HOBBIES ARE GOOD FOR YOUR HEALTH

Do you have a hobby? Hobbies can give meaning and purpose to your life in retirement. As Robert Putnam points out in his book, Bowling Alone, it’s easy to discount the importance of hobbies and social engagements. Putnam details the widespread decline in civic engagement, from PTA memberships to neighborhood potlucks and bowling leagues. Over a couple of generations, Americans have misplaced the concept of free time.

SPECIAL PLANS FOR YOUR SPECIAL PEOPLE

Lily is a beautiful, active and full of personality toddler who happens to have Down syndrome. Lily’s parents and I have been friends for years and I have the continuing pleasure of watching Lily and her siblings grow up. While Lily is becoming a physical therapy rock star and hitting all her milestones in a timely fashion, her parents have started planning for the future.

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WHY WE ENJOY OUR HOBBIES

The Merriam-Webster dictionary defines a hobby as “a pursuit outside one’s regular occupation, engaged in especially for relaxation.” Hobbies include anything from playing a musical instrument to gardening, bird watching or sewing. A hobby is a way of focusing on something you enjoy just for the sake of that enjoyment. It may also be a way to clear your mental palette. You could be stressed out by a situation at work or the challenges of raising children and need an escape.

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Picking up groceries, running errands or doing laundry or yard work. If your assistance is declined, continue to express your desire to help. Take over a casserole or muffins or, if you’re a neighbor, sweep or shovel the walk or bring in the garbage bins.


7. Surprise the caregiver with a treat.

Ideas include a movie, a favorite magazine, fresh flowers or a plant or a gift certificate to a restaurant that delivers.


8. Give them a break.

Offer to sit with the care receiver for an hour while they go to a hair appointment or out to lunch with friends, or for a longer stretch so they can attend a concert, play or sporting event.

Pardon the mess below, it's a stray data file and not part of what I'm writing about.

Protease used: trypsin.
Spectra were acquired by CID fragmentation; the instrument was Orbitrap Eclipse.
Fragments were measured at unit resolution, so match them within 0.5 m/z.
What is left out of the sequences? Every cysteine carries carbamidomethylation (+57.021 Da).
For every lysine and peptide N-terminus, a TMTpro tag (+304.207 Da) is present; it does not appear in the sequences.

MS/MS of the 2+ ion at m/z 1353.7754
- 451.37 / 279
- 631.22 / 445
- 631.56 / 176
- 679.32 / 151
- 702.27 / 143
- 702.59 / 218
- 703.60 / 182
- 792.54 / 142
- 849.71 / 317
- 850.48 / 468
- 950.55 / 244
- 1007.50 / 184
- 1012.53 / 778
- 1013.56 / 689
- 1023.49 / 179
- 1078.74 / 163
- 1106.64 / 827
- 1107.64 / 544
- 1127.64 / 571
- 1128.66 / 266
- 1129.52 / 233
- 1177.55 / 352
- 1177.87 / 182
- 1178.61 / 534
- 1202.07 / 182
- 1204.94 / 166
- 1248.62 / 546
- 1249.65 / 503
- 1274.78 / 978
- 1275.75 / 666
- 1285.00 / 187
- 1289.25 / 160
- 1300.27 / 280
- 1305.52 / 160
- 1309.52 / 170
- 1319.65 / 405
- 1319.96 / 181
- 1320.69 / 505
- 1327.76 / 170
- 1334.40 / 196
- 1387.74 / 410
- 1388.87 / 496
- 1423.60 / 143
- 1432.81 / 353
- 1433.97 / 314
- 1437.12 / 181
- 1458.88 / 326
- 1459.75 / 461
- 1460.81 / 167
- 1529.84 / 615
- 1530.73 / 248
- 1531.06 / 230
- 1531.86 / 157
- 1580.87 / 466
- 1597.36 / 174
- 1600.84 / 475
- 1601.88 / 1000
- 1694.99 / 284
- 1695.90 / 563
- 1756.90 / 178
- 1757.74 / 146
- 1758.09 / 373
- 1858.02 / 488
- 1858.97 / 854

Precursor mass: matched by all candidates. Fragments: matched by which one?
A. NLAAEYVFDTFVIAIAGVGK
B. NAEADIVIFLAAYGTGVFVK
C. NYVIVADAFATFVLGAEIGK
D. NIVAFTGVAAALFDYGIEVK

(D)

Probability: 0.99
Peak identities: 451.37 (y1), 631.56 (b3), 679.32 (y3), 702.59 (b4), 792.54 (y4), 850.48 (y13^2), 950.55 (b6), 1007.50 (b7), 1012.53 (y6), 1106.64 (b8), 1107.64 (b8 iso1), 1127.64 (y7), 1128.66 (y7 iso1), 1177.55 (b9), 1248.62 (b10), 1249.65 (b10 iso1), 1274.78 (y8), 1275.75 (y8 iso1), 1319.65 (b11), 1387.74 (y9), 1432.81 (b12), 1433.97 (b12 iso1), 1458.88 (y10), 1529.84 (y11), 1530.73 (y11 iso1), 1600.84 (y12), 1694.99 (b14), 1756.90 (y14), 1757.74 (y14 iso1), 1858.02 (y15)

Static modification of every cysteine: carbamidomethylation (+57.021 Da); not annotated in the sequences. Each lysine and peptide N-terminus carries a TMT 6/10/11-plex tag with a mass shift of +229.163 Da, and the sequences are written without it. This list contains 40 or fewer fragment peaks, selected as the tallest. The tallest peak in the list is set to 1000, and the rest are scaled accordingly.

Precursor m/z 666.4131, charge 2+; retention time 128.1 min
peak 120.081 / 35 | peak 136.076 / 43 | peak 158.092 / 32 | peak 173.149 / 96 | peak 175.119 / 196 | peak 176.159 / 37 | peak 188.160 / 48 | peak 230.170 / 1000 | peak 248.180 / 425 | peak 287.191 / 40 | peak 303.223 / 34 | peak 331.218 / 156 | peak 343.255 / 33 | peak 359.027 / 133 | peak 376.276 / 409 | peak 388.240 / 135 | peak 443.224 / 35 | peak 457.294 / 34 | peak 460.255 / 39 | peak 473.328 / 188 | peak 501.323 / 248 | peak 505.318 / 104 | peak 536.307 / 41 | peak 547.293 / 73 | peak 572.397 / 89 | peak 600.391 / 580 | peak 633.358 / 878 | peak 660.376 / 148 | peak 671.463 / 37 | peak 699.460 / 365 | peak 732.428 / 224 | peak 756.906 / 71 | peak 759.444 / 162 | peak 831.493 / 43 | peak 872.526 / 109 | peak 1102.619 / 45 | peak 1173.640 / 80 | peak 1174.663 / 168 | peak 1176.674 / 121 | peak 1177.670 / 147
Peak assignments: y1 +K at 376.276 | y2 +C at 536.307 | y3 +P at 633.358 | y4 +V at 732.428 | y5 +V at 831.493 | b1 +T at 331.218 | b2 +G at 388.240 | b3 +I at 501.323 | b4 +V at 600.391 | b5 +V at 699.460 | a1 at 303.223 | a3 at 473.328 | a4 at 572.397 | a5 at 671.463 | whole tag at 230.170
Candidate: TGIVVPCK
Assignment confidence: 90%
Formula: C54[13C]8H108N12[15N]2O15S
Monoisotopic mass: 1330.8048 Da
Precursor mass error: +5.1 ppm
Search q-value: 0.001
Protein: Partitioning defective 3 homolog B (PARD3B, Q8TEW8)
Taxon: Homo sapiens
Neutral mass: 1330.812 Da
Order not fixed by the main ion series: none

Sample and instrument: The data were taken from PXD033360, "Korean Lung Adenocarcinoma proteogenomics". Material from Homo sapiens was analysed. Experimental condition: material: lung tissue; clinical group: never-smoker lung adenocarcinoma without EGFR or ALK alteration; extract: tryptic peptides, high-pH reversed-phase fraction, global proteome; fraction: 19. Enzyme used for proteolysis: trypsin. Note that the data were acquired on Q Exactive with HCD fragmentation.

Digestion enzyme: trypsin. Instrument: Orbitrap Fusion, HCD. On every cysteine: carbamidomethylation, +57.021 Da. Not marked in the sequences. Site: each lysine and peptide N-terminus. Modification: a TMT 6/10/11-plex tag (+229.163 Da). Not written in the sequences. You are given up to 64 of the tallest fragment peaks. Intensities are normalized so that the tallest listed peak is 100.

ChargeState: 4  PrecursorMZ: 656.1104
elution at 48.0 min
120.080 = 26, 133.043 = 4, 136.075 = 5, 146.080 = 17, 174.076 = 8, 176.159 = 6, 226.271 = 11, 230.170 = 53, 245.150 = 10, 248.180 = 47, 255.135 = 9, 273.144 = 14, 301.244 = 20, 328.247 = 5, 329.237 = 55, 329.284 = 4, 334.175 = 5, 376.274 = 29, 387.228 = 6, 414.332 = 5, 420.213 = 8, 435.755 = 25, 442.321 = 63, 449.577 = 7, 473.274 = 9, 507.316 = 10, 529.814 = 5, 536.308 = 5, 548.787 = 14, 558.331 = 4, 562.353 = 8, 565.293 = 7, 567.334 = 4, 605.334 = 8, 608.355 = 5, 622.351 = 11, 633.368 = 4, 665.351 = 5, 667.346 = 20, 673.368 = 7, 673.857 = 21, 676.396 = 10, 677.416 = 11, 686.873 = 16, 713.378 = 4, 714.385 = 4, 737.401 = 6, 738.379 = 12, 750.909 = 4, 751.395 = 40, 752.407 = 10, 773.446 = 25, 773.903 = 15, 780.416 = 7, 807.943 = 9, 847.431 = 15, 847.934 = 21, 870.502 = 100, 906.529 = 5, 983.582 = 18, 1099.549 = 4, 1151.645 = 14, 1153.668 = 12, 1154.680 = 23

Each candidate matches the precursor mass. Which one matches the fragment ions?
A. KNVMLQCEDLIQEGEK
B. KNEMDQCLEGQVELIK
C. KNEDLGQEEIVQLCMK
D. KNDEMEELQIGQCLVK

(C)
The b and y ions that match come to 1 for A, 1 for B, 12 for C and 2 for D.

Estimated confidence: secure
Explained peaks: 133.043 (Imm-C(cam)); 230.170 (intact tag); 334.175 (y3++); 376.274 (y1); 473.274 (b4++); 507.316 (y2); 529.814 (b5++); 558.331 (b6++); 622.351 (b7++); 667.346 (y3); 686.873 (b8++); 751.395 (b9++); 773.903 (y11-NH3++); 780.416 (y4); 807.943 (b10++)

9. Locate resources.

Offer to obtain information about community support services and encourage their use as appropriate.


10. Join the local chapter of the Alzheimer’s Association.

Your support will assist them in providing aid not only to your friend or relative but also to other AD caregivers. Membership also makes a thoughtful gift for the caregiver.


11. Watch for signs of trouble.

Encourage the caregiver to seek help from their primary care physician or a social worker if they feel overwhelmed or hopeless or if they start to fear for their safety or their care receiver’s.


12. Stand by them.

Praise the caregiver’s efforts and be an ongoing source of encouragement. In particular, support them if they decide to place their care receiver in a long- term care residence – a difficult but usually necessary decision at some point in the disease process. Do whatever you can to help them and their care receiver with the transition.

12 WAYS TO HELP AN ALZHEIMERS CAREGIVER

strategies for managing challenging behavior.


3. Lend an ear.

Listen non-judgmentally and demonstrate compassion. Don’t give unsolicited advice.


4. Connect them with other caregivers.

Locate caregiver support groups (contact the local office on aging or Alzheimer’s Association chapter) and encourage the caregiver to try one. Offer to stay with their care receiver while they attend meetings.


5. Promote self-care.

Encourage the caregiver to eat nutritiously, exercise and get sufficient rest to maintain good health. Also encourage them to get regular medical checkups. Offer to stay with the care receiver while they attend appointments.


6. Provide practical help.

Determine what kind of assistance the caregiver could use most. Perhaps it’s

LISA M. PETSCHE

Lisa M. Petsche is a social worker and a freelance writer specializing in boomer and senior health matters. She has personal and professional experience with eldercare.

more articles by lisa m. petsche

One in 10 Americans over age 65 years and almost half of those over age 85 years have Alzheimer’s disease or a related type of dementia.


Alzheimer’s disease (AD), the most common form of dementia, involves a gradual breakdown of nerve cells in the brain. Affected persons lose the ability to interpret information and send messages to their bodies to behave in certain ways. Over time they experience mental, emotional, behavioral and physical changes, necessitating increasing amounts of supervision and, eventually, hands-on help with activities of daily living. Family members provide most – in many cases all – of that care. They risk developing depression and other health problems due to the emotional strain and physical toll of caregiving over time.


Here are a dozen things you, as a friend or relative, can do to help prevent an Alzheimer’s caregiver you know from wearing down and losing hope.


1. Keep in touch.

Recognize you may have to make most of the effort in maintaining the relationship. But it is worth it.


2. Become informed.

Educate yourself about AD to help you understand the kinds of challenges caregivers face and share information with family and friends. Share your findings with the caregiver as well, especially